Beleaguered mobile manufacturer Nokia is considering the sale of its luxury Vertu brand as it looks to focus on its core businesses.
The company is deliberating over whether to unload the high-end Vertu handset unit to private equity firm Permira for around €200m (£162.6m), according to a report in the Financial Times on Sunday.
The Finnish company's Vertu brand makes smartphones adorned with precious materials that usually retail from around £3,500 up to £200,000. Some models also include bespoke content, such as custom ringtones, or a concierge service for things such as booking restaurants or hotels.
A spokeswoman for Nokia told ZDNet UK on Monday that as per its long-standing policy "we do not comment on market rumours or speculation".
Nokia started the independently run Vertu subsidiary in 1998 to capitalise on demand for luxury handsets but has since seen a drop-off in its core mobile business forcing it to refocus its efforts. The company does not provide an independent breakdown of Vertu's financials, but the unit has several stores dedicated to selling the handsets, including multiple outlets in London.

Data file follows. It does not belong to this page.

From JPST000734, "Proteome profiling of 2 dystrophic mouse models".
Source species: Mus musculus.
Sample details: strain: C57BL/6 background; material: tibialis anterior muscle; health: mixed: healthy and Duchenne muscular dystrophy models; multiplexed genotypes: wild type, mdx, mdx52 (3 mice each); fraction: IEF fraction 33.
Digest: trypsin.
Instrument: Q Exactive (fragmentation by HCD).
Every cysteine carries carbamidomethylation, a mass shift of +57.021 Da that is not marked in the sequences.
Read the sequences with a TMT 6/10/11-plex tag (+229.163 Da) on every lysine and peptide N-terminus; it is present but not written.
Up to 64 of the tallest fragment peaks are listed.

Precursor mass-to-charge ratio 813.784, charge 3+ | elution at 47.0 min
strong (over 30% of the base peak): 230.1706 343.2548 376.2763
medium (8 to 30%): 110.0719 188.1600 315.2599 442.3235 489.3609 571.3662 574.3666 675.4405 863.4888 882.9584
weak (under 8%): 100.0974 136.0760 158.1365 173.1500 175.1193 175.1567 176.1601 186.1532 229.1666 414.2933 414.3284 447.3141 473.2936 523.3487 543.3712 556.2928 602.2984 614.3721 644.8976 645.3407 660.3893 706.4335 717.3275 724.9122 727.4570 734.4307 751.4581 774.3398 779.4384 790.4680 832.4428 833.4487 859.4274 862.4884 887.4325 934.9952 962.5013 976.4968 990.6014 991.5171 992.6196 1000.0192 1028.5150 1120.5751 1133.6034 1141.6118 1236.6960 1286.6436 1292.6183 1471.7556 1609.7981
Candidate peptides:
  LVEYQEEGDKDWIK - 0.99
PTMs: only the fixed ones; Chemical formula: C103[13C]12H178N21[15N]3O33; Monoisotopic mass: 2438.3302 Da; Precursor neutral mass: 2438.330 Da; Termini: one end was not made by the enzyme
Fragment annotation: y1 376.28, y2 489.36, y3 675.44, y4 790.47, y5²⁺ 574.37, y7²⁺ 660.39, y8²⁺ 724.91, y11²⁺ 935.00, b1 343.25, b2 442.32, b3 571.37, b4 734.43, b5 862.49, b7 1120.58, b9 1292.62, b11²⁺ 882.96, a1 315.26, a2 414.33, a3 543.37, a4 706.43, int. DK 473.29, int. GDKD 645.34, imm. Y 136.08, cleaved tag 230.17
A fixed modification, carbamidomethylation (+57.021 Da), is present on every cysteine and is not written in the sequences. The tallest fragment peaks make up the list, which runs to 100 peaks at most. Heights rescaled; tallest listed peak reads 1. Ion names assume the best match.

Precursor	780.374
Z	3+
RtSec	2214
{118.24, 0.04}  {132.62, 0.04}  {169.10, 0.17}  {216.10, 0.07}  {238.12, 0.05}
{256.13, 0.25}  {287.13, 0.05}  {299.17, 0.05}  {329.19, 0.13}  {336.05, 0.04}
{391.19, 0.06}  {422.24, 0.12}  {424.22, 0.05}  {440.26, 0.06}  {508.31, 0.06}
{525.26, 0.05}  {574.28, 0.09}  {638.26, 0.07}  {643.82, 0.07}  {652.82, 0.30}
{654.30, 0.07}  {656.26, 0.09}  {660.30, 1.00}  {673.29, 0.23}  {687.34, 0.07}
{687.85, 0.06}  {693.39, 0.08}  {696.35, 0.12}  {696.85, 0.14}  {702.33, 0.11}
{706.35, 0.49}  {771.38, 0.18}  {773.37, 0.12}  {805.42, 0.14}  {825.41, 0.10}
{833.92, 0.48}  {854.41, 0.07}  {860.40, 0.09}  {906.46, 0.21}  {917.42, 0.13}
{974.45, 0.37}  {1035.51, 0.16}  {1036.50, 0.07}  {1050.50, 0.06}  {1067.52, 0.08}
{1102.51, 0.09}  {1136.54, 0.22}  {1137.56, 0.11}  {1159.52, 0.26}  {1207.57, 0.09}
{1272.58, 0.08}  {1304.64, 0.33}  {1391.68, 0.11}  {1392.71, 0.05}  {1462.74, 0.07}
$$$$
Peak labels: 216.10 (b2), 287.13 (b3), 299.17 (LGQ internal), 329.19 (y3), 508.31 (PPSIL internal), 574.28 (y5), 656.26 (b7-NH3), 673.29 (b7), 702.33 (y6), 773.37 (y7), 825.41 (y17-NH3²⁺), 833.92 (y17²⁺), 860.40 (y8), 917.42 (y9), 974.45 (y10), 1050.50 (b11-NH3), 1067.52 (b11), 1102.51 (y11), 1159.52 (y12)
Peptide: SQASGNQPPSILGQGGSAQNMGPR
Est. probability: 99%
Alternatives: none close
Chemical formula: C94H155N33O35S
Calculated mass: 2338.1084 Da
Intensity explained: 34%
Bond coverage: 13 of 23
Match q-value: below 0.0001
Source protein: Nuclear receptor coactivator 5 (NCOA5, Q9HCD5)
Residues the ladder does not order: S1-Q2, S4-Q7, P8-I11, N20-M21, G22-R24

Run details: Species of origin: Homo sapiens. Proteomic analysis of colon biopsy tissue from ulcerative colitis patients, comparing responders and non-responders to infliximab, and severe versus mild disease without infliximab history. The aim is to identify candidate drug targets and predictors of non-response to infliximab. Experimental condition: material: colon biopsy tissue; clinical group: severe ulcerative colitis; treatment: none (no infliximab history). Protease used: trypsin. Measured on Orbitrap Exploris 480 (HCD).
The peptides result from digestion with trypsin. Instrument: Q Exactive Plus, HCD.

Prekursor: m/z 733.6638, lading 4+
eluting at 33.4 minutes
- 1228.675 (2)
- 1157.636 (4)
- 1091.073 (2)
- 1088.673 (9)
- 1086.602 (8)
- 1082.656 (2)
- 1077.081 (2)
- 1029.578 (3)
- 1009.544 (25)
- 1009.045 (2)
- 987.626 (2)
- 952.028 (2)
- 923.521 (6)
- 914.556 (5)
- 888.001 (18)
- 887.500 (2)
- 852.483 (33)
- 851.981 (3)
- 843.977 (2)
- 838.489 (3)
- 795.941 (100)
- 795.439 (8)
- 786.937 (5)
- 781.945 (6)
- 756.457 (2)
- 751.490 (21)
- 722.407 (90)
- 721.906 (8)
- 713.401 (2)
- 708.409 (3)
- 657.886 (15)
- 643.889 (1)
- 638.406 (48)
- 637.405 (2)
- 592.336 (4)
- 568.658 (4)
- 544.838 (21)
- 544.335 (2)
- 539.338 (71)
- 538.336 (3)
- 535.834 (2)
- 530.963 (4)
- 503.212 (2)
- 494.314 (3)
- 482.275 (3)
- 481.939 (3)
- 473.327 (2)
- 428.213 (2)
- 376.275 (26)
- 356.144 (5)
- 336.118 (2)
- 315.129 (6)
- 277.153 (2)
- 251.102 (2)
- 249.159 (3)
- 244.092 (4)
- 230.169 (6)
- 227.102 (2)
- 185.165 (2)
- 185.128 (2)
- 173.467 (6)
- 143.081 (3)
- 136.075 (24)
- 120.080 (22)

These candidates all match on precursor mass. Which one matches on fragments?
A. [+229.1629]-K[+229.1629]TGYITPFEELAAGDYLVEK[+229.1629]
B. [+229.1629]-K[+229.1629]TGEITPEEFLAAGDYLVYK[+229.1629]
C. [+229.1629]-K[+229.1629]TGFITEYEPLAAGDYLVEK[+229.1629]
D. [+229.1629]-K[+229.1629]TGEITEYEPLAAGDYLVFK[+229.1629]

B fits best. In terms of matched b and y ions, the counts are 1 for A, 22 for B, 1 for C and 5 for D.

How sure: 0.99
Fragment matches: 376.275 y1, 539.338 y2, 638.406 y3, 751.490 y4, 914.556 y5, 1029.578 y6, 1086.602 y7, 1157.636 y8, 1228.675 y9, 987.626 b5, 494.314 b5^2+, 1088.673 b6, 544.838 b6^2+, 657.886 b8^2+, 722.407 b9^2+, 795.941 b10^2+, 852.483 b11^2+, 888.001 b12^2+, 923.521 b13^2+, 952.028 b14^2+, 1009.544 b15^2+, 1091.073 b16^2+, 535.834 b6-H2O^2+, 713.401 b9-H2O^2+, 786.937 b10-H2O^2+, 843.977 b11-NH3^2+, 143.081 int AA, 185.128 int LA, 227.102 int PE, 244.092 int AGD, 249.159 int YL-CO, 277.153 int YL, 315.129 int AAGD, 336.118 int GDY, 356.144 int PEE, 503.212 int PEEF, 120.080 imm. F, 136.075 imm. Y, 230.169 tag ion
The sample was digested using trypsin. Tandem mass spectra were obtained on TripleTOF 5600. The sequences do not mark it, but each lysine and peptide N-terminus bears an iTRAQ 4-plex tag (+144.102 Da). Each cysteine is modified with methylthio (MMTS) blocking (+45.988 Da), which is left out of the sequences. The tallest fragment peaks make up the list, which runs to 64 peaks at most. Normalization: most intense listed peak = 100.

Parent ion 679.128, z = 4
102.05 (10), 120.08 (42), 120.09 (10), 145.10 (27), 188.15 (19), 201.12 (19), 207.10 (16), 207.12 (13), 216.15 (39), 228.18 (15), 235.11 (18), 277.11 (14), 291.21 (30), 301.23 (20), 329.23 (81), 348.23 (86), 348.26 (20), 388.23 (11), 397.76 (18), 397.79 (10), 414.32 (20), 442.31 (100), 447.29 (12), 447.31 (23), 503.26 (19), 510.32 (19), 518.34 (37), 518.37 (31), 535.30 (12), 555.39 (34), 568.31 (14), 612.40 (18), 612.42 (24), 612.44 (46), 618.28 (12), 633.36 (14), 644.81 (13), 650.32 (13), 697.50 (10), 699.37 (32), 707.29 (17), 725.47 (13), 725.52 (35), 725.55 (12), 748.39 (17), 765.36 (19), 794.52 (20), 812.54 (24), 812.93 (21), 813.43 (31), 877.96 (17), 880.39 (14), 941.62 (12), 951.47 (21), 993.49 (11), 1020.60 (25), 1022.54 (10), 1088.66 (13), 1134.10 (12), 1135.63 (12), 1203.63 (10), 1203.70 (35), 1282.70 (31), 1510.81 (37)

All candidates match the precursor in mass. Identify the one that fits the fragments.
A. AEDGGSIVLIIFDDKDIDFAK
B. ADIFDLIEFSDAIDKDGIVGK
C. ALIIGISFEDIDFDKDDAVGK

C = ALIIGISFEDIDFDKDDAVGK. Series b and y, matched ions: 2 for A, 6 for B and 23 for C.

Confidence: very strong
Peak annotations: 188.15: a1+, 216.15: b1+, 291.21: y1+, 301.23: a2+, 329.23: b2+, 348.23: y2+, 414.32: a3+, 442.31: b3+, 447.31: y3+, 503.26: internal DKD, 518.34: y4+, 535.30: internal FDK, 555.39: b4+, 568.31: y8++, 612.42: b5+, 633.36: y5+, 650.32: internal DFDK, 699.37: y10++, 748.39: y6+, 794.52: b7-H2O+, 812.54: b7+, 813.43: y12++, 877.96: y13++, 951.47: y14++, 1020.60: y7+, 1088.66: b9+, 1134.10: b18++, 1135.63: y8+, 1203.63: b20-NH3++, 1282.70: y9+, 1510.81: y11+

On 19 April, Nokia reported its first financial quarter of 2012, revealing that device sales had fallen 40 percent in comparison with the previous year. In total the company reported a loss of around £1.1bn for the quarter.
Chief executive Stephen Elop admitted that its lacklustre performance had been hindered by its flagship Lumia Windows Phone range, which had failed to gain momentum in some key markets, such as the UK.